See the noticeable dip in price with the four-armed body builder? That’s probably because one holographic Machamp was included in every starter set. And every base set Machamp has a 1st Edition stamp. As such, Machamp sees the lowest values for 1st Edition holos.

With 4,393 submissions and counting, Machamp has the highest population numbers of 1st Edition holos by far.

1999 Pokémon Game #9 Magneton – Holo

1999 Pokémon Game #9 Magneton – Holo

 Average Value in PSA 10: $1,550

In a classic “three is better than one” sort of way, the magnetizing triumvirate continues to draw collectors in and has yet to self-destruct in terms of value. PSA 10 examples can attract values of just under $2k.

306 Magneton PSA 9s exist, compared to just 61 PSA 10s.

1999 Pokémon Game #10 Mewtwo – Holo

1999 Pokémon Game #10 Mewtwo – Holo

Average Value in PSA 10: $2,170 

As the final Pokémon to catch in the original video game and one of four legendary Pokémon, the fabled Mewtwo has an alluring mystique and entrancing artwork to boot. I’m no psychic, but PSA 10 1st edition examples of this psychic type Pokémon are apt to fetch figures in the $2k range, and one PSA 10 example recently sold for $2,750.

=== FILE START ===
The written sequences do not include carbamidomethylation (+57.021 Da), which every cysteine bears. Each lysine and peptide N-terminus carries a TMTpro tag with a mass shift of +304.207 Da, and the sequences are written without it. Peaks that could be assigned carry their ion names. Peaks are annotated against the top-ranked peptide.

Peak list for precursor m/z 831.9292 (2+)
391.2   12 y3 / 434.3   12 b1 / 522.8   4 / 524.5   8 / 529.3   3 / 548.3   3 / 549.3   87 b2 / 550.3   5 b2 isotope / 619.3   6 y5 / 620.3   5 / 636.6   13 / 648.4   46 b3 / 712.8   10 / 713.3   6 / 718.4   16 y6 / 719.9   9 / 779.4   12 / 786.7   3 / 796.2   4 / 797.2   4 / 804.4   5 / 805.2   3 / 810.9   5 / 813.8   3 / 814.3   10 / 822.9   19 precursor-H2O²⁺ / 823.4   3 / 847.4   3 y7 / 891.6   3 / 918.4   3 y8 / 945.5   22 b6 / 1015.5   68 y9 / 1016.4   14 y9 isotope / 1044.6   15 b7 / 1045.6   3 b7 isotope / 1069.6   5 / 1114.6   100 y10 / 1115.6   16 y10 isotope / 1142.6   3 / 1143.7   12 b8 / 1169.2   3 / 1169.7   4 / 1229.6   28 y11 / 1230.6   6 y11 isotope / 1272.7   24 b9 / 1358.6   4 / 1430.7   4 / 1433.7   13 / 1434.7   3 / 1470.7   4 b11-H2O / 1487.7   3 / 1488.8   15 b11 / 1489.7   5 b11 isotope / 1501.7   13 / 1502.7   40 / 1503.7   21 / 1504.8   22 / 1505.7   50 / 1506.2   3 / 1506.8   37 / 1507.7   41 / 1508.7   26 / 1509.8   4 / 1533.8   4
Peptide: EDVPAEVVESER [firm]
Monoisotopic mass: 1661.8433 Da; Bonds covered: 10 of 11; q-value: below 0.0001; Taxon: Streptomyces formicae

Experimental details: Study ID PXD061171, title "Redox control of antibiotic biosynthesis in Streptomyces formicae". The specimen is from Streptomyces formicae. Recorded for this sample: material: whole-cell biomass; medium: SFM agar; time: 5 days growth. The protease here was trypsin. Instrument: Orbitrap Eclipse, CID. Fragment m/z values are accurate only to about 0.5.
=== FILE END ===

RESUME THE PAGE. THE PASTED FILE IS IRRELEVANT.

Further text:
767 examples have been submitted to PSA, and just 77 have earned PSA 10.

1999 Pokémon Game #11 Nidoking – Holo

1999 Pokémon Game #11 Nidoking – Holo

Average Value in PSA 10: $1,638

One part Rocksteady of Ninja Turtles. One part Pokémon. Nidoking’s 1st Edition holo value is in no way toxic, commanding figures in the $1,500 range. His female counterpart, Nidoqueen, was later introduced in the Jungle series.